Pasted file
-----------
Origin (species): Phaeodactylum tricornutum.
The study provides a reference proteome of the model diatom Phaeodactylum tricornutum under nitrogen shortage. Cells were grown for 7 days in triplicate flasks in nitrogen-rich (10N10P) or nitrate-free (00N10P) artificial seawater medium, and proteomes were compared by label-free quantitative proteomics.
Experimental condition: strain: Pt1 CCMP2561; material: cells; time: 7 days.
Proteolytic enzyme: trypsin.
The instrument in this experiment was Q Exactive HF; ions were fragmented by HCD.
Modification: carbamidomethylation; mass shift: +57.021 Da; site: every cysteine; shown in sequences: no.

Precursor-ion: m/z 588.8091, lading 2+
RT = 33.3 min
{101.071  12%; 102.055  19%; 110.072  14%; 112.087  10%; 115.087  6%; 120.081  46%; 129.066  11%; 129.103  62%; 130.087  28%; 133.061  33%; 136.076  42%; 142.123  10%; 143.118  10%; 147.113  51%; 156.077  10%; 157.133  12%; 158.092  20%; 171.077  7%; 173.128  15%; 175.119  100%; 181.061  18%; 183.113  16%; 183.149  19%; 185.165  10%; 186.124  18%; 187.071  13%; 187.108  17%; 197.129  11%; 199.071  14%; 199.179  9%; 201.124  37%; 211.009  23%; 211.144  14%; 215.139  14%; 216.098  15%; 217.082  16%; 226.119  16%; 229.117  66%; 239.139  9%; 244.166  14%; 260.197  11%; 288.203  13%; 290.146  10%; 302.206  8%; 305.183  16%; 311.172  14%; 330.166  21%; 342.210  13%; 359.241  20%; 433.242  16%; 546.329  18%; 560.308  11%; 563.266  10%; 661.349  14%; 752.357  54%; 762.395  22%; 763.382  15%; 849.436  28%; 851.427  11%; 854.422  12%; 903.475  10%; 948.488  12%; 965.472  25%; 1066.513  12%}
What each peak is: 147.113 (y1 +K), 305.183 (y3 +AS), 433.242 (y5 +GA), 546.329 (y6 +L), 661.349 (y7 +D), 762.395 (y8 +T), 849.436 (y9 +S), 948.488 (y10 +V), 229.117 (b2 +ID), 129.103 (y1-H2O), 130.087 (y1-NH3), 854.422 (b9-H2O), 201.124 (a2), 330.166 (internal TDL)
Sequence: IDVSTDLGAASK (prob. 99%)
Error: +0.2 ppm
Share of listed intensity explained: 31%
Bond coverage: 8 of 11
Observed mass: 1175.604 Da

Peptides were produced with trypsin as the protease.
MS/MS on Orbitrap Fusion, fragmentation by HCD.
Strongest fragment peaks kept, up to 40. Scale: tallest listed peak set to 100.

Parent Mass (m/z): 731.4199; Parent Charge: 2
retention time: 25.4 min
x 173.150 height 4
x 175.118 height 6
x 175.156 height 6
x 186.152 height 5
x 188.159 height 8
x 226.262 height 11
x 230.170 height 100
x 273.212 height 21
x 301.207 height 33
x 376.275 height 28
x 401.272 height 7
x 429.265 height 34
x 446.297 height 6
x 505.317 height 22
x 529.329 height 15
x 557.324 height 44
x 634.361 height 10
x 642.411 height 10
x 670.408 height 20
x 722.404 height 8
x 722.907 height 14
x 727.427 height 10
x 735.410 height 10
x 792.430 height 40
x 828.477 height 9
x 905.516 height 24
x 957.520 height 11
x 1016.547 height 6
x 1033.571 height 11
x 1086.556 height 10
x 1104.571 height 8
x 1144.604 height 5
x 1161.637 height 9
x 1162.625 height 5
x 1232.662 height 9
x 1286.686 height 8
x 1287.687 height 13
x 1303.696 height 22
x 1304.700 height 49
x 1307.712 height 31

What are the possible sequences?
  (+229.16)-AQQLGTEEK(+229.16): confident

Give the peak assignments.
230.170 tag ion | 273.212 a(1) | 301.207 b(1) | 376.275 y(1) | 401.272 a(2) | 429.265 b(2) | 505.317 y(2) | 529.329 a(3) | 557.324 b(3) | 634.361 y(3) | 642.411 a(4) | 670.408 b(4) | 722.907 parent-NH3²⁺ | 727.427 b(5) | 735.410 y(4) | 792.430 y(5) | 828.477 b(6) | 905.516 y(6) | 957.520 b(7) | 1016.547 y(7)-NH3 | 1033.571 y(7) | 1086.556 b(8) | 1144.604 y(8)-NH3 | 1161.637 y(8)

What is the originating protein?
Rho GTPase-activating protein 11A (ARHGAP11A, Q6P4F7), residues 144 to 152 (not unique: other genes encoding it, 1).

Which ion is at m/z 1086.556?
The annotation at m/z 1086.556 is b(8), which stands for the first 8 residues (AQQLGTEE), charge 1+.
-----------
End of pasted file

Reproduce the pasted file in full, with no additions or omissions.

Origin (species): Phaeodactylum tricornutum.
The study provides a reference proteome of the model diatom Phaeodactylum tricornutum under nitrogen shortage. Cells were grown for 7 days in triplicate flasks in nitrogen-rich (10N10P) or nitrate-free (00N10P) artificial seawater medium, and proteomes were compared by label-free quantitative proteomics.
Experimental condition: strain: Pt1 CCMP2561; material: cells; time: 7 days.
Proteolytic enzyme: trypsin.
The instrument in this experiment was Q Exactive HF; ions were fragmented by HCD.
Modification: carbamidomethylation; mass shift: +57.021 Da; site: every cysteine; shown in sequences: no.

Precursor-ion: m/z 588.8091, lading 2+
RT = 33.3 min
{101.071  12%; 102.055  19%; 110.072  14%; 112.087  10%; 115.087  6%; 120.081  46%; 129.066  11%; 129.103  62%; 130.087  28%; 133.061  33%; 136.076  42%; 142.123  10%; 143.118  10%; 147.113  51%; 156.077  10%; 157.133  12%; 158.092  20%; 171.077  7%; 173.128  15%; 175.119  100%; 181.061  18%; 183.113  16%; 183.149  19%; 185.165  10%; 186.124  18%; 187.071  13%; 187.108  17%; 197.129  11%; 199.071  14%; 199.179  9%; 201.124  37%; 211.009  23%; 211.144  14%; 215.139  14%; 216.098  15%; 217.082  16%; 226.119  16%; 229.117  66%; 239.139  9%; 244.166  14%; 260.197  11%; 288.203  13%; 290.146  10%; 302.206  8%; 305.183  16%; 311.172  14%; 330.166  21%; 342.210  13%; 359.241  20%; 433.242  16%; 546.329  18%; 560.308  11%; 563.266  10%; 661.349  14%; 752.357  54%; 762.395  22%; 763.382  15%; 849.436  28%; 851.427  11%; 854.422  12%; 903.475  10%; 948.488  12%; 965.472  25%; 1066.513  12%}
What each peak is: 147.113 (y1 +K), 305.183 (y3 +AS), 433.242 (y5 +GA), 546.329 (y6 +L), 661.349 (y7 +D), 762.395 (y8 +T), 849.436 (y9 +S), 948.488 (y10 +V), 229.117 (b2 +ID), 129.103 (y1-H2O), 130.087 (y1-NH3), 854.422 (b9-H2O), 201.124 (a2), 330.166 (internal TDL)
Sequence: IDVSTDLGAASK (prob. 99%)
Error: +0.2 ppm
Share of listed intensity explained: 31%
Bond coverage: 8 of 11
Observed mass: 1175.604 Da

Peptides were produced with trypsin as the protease.
MS/MS on Orbitrap Fusion, fragmentation by HCD.
Strongest fragment peaks kept, up to 40. Scale: tallest listed peak set to 100.

Parent Mass (m/z): 731.4199; Parent Charge: 2
retention time: 25.4 min
x 173.150 height 4
x 175.118 height 6
x 175.156 height 6
x 186.152 height 5
x 188.159 height 8
x 226.262 height 11
x 230.170 height 100
x 273.212 height 21
x 301.207 height 33
x 376.275 height 28
x 401.272 height 7
x 429.265 height 34
x 446.297 height 6
x 505.317 height 22
x 529.329 height 15
x 557.324 height 44
x 634.361 height 10
x 642.411 height 10
x 670.408 height 20
x 722.404 height 8
x 722.907 height 14
x 727.427 height 10
x 735.410 height 10
x 792.430 height 40
x 828.477 height 9
x 905.516 height 24
x 957.520 height 11
x 1016.547 height 6
x 1033.571 height 11
x 1086.556 height 10
x 1104.571 height 8
x 1144.604 height 5
x 1161.637 height 9
x 1162.625 height 5
x 1232.662 height 9
x 1286.686 height 8
x 1287.687 height 13
x 1303.696 height 22
x 1304.700 height 49
x 1307.712 height 31

What are the possible sequences?
  (+229.16)-AQQLGTEEK(+229.16): confident

Give the peak assignments.
230.170 tag ion | 273.212 a(1) | 301.207 b(1) | 376.275 y(1) | 401.272 a(2) | 429.265 b(2) | 505.317 y(2) | 529.329 a(3) | 557.324 b(3) | 634.361 y(3) | 642.411 a(4) | 670.408 b(4) | 722.907 parent-NH3²⁺ | 727.427 b(5) | 735.410 y(4) | 792.430 y(5) | 828.477 b(6) | 905.516 y(6) | 957.520 b(7) | 1016.547 y(7)-NH3 | 1033.571 y(7) | 1086.556 b(8) | 1144.604 y(8)-NH3 | 1161.637 y(8)

What is the originating protein?
Rho GTPase-activating protein 11A (ARHGAP11A, Q6P4F7), residues 144 to 152 (not unique: other genes encoding it, 1).

Which ion is at m/z 1086.556?
The annotation at m/z 1086.556 is b(8), which stands for the first 8 residues (AQQLGTEE), charge 1+.